Erotic Photography: Recipe for Good Composition

Good composition is such a core element to good photography that it can literally make or break a shot. Yet for something so fundamentally important, it can be strangely hard to define. In some ways it is similar to sex: there are lots of ways to make it good, but you definitely know when its bad! However that's not all that helpful when you're trying to answer the question: just what IS good composition?

Rather than a strict set of rules, it may be more beneficial to look at compositional elements the way one might view ingredients when creating a meal. Below is a list of 'ingredients' you can pull out of your photographic pantry to put together the tasty visual dish that is a great looking sexy photo:

Patterns: Repetitions in fabric textures, architectural elements, light sources, shadows, etc. are everywhere if you look for them. Highlighting and emphasizing these patterns and the places the patterns get broken up can lead to stunning shots.

Symmetry: A symmetrical shot (think mirror image) with strong composition and a good point of interest can lead to a striking image. Asymmetry can also add visual punch. Play with both.

Texture: Take a two dimensional object, add a pinch of texture and pow! now you've got an image that almost seems to come alive. This is particularly true when light hits textured objects on an interesting angle, such as candlelight on a leg in a fishnet stocking.

Depth of Field: The depth of field you choose in your shot can drastically impact its composition. The subject can be isolated from its background when using a shallow depth of field (often referred to as blurring the background). Alternately, the subject can be placed in the same context as the background by using a larger depth of field. For example, blurring the background so your scantily clad model stands out from furniture in the background looks very different than keeping all the elements in the same focus.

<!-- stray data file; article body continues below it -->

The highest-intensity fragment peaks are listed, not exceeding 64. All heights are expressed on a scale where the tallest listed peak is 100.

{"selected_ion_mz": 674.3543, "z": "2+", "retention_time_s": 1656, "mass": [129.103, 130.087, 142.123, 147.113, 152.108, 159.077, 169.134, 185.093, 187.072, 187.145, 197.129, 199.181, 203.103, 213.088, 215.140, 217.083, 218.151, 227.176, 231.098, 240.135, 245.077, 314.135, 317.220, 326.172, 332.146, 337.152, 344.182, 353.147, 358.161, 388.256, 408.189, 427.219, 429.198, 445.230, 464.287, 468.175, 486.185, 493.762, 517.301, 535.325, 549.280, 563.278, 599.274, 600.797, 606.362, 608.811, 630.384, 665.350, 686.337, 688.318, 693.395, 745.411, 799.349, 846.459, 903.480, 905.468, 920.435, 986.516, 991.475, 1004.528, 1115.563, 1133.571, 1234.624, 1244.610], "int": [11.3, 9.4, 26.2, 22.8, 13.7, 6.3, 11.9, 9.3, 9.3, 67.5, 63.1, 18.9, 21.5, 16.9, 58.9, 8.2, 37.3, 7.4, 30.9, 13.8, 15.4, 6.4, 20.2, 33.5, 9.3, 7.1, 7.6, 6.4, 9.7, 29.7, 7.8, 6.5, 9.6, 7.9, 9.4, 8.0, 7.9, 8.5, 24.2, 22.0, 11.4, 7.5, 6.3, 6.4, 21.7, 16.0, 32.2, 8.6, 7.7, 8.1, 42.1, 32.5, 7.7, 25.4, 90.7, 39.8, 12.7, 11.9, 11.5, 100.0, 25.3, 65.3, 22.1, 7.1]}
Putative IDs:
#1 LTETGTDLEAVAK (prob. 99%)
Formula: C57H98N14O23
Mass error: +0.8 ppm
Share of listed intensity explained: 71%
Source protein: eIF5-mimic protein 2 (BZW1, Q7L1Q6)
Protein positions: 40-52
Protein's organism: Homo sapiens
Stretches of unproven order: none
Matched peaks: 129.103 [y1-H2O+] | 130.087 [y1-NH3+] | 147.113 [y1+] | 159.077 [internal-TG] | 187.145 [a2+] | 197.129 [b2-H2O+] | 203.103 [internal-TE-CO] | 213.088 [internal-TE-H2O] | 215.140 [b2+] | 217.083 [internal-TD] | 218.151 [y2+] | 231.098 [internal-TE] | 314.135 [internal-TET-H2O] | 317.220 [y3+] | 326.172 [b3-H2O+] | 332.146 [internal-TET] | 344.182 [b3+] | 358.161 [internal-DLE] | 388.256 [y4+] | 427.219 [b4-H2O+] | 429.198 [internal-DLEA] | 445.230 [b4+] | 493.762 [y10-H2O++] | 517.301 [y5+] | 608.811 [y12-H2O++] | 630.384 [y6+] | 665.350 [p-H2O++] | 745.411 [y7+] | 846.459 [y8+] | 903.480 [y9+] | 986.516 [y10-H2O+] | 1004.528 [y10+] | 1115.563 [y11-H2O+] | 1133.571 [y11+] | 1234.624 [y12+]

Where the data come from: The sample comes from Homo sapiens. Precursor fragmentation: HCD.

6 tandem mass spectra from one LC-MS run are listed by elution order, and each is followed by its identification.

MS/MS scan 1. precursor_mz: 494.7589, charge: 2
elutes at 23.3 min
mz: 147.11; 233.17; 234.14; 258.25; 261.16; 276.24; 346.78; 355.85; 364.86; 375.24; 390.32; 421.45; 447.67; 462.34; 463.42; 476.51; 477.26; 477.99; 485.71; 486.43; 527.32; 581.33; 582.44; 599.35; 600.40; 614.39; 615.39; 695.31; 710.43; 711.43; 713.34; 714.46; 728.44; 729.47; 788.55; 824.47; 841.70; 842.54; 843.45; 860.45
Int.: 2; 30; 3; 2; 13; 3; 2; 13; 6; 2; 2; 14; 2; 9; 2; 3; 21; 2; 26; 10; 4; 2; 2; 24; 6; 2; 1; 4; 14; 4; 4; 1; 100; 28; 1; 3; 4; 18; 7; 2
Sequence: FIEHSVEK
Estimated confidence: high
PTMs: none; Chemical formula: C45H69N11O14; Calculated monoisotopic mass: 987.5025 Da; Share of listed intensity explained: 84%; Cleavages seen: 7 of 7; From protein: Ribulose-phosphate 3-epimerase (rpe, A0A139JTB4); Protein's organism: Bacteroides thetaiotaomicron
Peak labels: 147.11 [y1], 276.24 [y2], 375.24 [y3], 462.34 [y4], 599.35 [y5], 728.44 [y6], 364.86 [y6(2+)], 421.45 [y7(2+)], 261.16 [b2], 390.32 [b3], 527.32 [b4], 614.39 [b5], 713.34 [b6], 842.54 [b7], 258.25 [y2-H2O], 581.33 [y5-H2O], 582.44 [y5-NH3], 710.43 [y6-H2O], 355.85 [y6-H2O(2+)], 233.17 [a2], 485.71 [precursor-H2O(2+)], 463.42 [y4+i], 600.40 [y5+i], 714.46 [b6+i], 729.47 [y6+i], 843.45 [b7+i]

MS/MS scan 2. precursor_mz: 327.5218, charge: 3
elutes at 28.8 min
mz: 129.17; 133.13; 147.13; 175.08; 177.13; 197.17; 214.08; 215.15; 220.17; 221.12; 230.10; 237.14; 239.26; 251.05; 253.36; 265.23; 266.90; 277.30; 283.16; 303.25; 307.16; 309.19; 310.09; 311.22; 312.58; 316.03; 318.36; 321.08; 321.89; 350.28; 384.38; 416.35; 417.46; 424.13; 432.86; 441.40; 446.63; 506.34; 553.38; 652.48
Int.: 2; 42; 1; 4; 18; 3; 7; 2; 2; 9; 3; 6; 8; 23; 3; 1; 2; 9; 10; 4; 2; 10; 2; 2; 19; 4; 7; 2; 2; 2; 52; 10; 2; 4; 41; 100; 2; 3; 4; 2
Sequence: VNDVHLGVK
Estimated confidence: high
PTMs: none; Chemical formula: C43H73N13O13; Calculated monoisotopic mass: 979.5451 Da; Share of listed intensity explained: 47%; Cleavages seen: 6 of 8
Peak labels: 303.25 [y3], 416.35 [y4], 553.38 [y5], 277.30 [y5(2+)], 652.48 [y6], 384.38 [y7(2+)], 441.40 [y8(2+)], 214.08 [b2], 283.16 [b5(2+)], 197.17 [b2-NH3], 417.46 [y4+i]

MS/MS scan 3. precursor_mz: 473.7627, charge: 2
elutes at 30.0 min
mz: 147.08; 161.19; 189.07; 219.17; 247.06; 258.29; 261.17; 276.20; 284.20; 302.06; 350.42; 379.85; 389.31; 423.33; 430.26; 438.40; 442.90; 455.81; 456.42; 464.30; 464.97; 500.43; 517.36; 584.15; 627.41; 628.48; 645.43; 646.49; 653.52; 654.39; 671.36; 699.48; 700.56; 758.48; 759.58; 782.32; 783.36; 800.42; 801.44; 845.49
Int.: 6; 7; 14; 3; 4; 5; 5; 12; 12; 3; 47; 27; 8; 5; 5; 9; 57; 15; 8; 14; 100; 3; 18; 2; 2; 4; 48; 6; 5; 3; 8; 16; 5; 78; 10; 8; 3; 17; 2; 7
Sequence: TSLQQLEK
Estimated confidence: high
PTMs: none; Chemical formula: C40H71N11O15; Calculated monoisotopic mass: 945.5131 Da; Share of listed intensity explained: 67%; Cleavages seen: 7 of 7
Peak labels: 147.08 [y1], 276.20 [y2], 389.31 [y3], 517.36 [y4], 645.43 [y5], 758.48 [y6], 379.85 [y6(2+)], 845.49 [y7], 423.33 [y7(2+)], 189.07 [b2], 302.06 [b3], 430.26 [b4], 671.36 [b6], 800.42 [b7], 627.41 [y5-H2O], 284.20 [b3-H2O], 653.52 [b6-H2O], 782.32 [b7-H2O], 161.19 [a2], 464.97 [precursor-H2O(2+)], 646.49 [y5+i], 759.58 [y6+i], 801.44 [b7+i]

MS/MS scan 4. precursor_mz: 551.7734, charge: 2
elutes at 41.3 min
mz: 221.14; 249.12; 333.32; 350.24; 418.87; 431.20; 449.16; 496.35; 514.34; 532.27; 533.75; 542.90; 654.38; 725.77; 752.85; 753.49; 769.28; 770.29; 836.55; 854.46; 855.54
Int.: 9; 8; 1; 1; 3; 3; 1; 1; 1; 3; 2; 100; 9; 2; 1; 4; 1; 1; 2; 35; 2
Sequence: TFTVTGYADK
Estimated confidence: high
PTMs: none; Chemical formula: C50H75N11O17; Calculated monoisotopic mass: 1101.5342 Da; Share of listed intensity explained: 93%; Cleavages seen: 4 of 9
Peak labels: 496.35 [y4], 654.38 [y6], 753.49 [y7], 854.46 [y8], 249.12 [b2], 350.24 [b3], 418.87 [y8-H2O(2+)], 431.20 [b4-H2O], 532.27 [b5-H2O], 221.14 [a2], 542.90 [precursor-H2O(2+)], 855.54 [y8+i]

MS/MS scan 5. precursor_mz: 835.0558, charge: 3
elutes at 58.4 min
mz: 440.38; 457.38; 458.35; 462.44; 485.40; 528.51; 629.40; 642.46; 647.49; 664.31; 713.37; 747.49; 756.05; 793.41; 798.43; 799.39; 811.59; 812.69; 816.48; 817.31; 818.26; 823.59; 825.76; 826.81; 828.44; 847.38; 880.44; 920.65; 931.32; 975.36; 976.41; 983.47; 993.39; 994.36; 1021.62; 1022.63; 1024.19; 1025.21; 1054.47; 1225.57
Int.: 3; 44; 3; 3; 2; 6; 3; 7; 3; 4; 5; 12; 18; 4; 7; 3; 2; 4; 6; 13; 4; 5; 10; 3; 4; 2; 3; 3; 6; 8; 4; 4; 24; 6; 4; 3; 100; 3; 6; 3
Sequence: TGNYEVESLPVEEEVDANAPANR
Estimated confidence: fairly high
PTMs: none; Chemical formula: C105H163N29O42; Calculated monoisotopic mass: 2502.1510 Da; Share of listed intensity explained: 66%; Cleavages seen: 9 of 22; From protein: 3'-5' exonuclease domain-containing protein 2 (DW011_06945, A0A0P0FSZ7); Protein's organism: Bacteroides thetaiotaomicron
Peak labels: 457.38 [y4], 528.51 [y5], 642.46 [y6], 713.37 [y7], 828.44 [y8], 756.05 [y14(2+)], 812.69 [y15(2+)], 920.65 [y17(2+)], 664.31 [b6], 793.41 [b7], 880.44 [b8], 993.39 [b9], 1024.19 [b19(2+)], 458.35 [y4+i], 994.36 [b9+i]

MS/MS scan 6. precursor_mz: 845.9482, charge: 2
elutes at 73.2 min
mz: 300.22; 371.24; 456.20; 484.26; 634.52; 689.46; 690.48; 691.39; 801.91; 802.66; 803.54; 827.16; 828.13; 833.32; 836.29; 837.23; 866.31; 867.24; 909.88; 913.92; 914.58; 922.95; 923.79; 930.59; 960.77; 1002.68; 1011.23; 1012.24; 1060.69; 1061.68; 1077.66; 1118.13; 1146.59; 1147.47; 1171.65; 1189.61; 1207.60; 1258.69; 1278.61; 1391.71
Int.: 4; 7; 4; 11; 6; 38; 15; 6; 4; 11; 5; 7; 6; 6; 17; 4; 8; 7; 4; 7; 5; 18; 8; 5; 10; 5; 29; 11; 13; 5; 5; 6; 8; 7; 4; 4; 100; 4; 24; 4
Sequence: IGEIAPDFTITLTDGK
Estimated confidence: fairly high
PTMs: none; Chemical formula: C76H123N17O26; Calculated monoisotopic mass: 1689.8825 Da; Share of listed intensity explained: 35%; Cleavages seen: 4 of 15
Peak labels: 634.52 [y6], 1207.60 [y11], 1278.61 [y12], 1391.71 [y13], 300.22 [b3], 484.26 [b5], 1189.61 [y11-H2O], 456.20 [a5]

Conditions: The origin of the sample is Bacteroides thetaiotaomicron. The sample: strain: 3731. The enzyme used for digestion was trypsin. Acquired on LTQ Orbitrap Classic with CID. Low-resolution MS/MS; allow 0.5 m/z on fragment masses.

Lines: Lines draw the eye to key focal points in a photo and greatly impact the ‘feel’ of an image. Lines that are diagonal, horizontal, vertical and converge all impact images differently and should be taken into account when framing to strengthen the photo. For example, if you place your model in a doorway you will get a very different look if you have her place her limbs so that her body is in an 'X' position than if she is standing with her legs together and arms at her side.

Space: There are times when filling your frame with your subject creates a sense of intimacy and connection. Other times, giving your subject space to breath is what works best in the shot. Sometimes it is what you leave out of an image that makes it amazing. Some of the sexiest pics out there are the ones where you only see a set of smoldering lips, and others are of a model lying in a giant field. Play with both to see what works best for each shot.

Balance: Whether a photo feels balanced or unbalanced definitely impacts its visual appeal. Too much going on in one section of your image can leave it feeling too ‘heavy’ in that area and the rest feeling ‘empty.’ An awareness of the balance of the photo when capturing it can be helpful in achieving the look you want.

Rule of odds: By and large, images are more visually appealing when there is an odd number of subjects. Studies have shown that people are actually more at ease and comfortable when viewing imagery with an odd number of subjects. That doesn't have to mean the number of people, it can be anything. One naked girl and two props, or two lingerie clad models and one flower filled vase. So, as long as the main focal elements add up to an odd number your photo will generally be more visually appealing.

The are literally dozens of elements that can be used to create an appealing composition. The key is to remember that just like a chef rarely uses all the ingredients in their cupboard when creating an gourmet meal—a photographer rarely uses all of the ingredients of composition in the making of an image. Pick the most delicious ones for the task at hand and then sit back in revel in the results!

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